- Status Report
- Feb 8, 2023
AMSAT News Service Special Bulletin: December 13, 2000
AO-40 command stations have been quite busy lately as general housekeeping tasks, system testing and orbital changes have been
underway with the complex circuitry onboard AMSAT OSCAR-40.
AMSAT-DL President (and P3D Project leader) Dr. Karl Meinzer, DJ4ZC, and AMSAT-NA President Robin Haighton, VE3FRH,
informed ANS of the current status:
AMSAT OSCAR-40 status report / December 13, 2000
Nearly four weeks have now passed since the launch of Phase 3D — and there are both good things and bad things to report.
Immediately after separation, we could not receive the 70-cm transmitter. Consequently, we programmed the IHU-2 to act as repeater and use the
V-band middle beacon as our main downlink. In addition, the two S-band transmitters have been operated occasionally, but the geometry within the
orbit must be right to have the antennas point in the general direction of Earth. This limits the use we can make of S band.
The main activity so far for the command stations was to learn to fly the spacecraft and to prepare it for the first burn with the 400 N motor. This
required a reorientation, as the satellite must point opposite to the perigee orbital speed vector
— and a spin-up to about 9 rpm was needed. In view of this ongoing work, it was decided to postpone the analysis of the
problem with the 70cm transmitter to sometime after the first burn. The reorientation of the spacecraft turned out to be more time-consuming
than initially assumed. We had two problems to solve:
- As we neared our firing attitude, the geometry was very poor for producing direction changes of the spin-vector. The magnetic field of the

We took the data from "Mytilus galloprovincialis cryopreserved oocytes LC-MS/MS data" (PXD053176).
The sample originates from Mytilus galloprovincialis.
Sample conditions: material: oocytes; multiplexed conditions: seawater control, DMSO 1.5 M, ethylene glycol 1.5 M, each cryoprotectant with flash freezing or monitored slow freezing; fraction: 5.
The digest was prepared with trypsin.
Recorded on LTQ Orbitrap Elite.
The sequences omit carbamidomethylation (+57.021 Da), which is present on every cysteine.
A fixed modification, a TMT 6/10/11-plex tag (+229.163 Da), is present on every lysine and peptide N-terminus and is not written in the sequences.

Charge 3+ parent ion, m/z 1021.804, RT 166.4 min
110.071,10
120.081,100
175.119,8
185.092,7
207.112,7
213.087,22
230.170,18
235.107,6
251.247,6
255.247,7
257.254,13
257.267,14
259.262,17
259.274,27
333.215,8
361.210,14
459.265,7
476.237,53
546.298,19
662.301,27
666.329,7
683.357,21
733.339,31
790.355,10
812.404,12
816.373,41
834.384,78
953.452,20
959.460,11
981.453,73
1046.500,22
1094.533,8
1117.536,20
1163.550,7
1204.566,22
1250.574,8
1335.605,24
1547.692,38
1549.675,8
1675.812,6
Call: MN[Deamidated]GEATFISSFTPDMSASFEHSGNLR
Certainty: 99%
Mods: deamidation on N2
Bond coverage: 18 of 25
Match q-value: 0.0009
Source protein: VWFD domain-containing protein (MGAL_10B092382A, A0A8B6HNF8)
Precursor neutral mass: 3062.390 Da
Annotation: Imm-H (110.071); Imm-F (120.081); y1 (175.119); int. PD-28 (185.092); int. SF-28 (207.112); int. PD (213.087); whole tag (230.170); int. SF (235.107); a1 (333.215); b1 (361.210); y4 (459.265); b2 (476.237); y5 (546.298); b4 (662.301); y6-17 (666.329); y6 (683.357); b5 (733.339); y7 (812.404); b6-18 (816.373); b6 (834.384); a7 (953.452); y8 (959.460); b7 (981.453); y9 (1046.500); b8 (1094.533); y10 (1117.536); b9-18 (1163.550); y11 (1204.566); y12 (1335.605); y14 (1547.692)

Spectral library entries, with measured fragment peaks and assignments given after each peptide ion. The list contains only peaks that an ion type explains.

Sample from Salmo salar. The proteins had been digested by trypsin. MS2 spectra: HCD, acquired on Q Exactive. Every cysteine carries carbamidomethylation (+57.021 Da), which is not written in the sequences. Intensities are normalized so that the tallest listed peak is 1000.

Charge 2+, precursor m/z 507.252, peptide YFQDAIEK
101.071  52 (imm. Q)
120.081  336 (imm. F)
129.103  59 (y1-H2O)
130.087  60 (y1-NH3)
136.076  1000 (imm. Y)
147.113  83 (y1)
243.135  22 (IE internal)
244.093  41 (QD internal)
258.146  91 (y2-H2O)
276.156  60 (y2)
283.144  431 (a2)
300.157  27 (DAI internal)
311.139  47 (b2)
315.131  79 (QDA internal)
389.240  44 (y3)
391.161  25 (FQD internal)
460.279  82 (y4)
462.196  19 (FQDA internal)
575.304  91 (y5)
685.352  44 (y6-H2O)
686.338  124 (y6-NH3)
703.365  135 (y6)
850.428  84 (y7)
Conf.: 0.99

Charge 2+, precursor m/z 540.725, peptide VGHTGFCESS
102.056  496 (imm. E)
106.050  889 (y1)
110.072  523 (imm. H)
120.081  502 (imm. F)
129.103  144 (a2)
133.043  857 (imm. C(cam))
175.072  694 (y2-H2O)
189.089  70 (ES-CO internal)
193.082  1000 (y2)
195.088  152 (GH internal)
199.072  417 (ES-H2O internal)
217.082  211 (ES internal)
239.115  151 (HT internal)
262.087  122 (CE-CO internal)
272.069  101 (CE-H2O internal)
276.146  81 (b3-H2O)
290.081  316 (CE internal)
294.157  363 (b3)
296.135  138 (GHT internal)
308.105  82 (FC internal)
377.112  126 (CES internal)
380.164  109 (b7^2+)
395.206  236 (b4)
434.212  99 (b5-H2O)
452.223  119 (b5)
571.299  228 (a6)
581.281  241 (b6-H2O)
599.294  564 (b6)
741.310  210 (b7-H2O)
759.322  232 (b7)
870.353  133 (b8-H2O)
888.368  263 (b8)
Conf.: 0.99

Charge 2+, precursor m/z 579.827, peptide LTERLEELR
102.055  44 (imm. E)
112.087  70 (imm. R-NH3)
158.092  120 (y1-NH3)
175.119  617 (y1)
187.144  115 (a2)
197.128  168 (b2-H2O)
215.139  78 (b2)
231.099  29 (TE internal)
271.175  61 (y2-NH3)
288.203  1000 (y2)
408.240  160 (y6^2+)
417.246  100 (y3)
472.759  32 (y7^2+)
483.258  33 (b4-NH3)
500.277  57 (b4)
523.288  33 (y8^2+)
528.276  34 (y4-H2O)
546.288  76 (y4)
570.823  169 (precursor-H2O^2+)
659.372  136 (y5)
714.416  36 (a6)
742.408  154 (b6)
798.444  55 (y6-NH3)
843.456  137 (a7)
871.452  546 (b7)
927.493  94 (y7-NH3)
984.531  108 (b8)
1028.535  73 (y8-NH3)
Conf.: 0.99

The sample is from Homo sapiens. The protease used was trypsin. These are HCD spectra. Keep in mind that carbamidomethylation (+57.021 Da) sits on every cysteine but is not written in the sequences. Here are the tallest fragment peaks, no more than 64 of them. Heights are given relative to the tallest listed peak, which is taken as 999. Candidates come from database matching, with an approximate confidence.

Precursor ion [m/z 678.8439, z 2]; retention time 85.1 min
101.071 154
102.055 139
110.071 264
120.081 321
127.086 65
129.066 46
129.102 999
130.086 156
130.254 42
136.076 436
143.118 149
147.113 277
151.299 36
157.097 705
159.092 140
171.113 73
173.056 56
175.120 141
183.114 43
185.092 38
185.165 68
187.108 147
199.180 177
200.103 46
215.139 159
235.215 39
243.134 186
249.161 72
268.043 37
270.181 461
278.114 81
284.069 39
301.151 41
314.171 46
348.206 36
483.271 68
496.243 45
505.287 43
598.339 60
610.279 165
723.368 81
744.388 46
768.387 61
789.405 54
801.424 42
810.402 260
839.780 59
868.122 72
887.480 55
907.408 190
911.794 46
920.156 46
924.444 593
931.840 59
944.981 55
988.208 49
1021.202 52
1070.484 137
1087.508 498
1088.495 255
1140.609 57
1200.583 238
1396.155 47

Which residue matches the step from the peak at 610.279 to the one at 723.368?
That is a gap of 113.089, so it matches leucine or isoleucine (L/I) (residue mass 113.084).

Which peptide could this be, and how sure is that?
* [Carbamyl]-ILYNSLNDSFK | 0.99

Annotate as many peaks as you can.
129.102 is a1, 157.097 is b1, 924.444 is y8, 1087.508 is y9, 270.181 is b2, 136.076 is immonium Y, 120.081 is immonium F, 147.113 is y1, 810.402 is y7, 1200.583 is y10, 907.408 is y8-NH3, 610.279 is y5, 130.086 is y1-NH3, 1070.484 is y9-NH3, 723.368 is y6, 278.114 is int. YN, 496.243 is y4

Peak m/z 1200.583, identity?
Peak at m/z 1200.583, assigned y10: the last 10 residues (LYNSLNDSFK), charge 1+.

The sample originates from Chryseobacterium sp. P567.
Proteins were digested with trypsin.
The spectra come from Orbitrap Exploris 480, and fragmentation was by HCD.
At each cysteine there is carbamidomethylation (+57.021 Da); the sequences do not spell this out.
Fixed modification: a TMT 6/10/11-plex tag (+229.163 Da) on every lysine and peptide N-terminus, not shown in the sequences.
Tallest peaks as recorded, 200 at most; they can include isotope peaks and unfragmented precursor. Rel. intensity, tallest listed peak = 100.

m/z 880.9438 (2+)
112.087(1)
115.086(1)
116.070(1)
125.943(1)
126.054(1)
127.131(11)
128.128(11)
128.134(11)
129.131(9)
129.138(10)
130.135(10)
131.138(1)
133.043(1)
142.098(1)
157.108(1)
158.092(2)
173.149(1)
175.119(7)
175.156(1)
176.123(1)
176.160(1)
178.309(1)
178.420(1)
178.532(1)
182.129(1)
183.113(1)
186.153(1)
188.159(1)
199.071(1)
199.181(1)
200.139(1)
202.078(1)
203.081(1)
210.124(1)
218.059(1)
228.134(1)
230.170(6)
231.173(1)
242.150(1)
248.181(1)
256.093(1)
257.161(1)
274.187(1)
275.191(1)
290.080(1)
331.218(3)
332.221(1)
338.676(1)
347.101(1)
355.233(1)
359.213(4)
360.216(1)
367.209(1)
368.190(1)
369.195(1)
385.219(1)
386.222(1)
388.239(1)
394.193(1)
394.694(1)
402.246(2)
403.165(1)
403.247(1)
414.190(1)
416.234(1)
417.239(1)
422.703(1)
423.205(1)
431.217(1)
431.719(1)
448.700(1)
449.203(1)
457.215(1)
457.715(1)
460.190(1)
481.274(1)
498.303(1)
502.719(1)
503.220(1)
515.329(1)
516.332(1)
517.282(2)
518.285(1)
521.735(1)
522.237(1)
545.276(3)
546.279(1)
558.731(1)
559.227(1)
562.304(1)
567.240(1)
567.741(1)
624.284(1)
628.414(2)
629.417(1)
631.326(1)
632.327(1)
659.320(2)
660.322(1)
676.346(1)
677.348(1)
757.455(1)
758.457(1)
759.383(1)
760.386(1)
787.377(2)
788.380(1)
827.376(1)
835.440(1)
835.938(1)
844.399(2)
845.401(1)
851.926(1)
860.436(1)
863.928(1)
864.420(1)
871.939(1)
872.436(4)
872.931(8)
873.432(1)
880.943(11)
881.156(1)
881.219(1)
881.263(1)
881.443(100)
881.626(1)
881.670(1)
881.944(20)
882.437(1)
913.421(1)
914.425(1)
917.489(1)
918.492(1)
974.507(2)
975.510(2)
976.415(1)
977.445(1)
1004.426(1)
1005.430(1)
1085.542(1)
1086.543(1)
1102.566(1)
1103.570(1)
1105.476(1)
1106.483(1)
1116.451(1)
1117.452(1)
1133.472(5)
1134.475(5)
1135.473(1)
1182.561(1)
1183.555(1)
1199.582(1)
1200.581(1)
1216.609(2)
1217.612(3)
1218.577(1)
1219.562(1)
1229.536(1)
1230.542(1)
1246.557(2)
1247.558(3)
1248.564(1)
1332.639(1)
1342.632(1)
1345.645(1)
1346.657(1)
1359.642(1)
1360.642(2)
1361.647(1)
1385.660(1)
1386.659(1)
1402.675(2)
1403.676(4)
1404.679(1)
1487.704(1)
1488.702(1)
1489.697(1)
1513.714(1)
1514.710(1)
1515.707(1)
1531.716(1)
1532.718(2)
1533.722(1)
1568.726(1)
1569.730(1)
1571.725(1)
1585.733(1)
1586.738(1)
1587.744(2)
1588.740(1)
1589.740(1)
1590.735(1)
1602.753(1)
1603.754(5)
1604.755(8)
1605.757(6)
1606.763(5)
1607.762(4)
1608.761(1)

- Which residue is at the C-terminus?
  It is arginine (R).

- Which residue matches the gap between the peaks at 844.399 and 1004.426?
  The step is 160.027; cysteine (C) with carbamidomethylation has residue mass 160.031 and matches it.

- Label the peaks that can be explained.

Earth is nearly perpendicular to the spin axis meaning that we can change spin easily, but not direction. It turned out that rounding errors in
the software of the IHU were in the same order of magnitude as the desired spin-change. Thus, reliable control was not possible. Careful
tweaking of the parameters used in the IHU finally enabled us to solve this problem.
- The geometry was also poor in terms of attitude determination by our sensors as the Earth and Sun are viewed almost from the same direction.
In fact, for a certain time the Earth sensor was blinded by the Sun and delivered no useful data at all. The YACE camera (in conjunction with the
IHU-2) came in very handy here, taking pictures of the Earth at strategic times. We actually used YACE as another sensor looking to the top of the
spacecraft. It gave us badly needed additional data.
The IHU-2 also played a vital role in processing and storing these pictures. Unfortunately, it turned out that it was not as reliable as the IHU-1; every
one or two days it crashed. This results in the beacon transmitting only a weak carrier (no modulation) until the IHU-2 is manually reset from the
ground. So far this has posed no real problem, but it is a nuisance. We now have some data of how the memory is corrupted by radiation.
Eventually, we hope to install additional software in the IHU-2 which allows us to avoid (or at least automatically recover from) these crashes.
But this has to wait until things get a bit quieter. Until that time we will have to live with IHU-2 crashes, which seem to be caused by hard
radiation and typically occur when the satellite comes out of perigee and again enters the radiation belts.
Around Sunday, December 10th we had finally reached the proper orientation and spin for the first 400 N motor burn (to take us to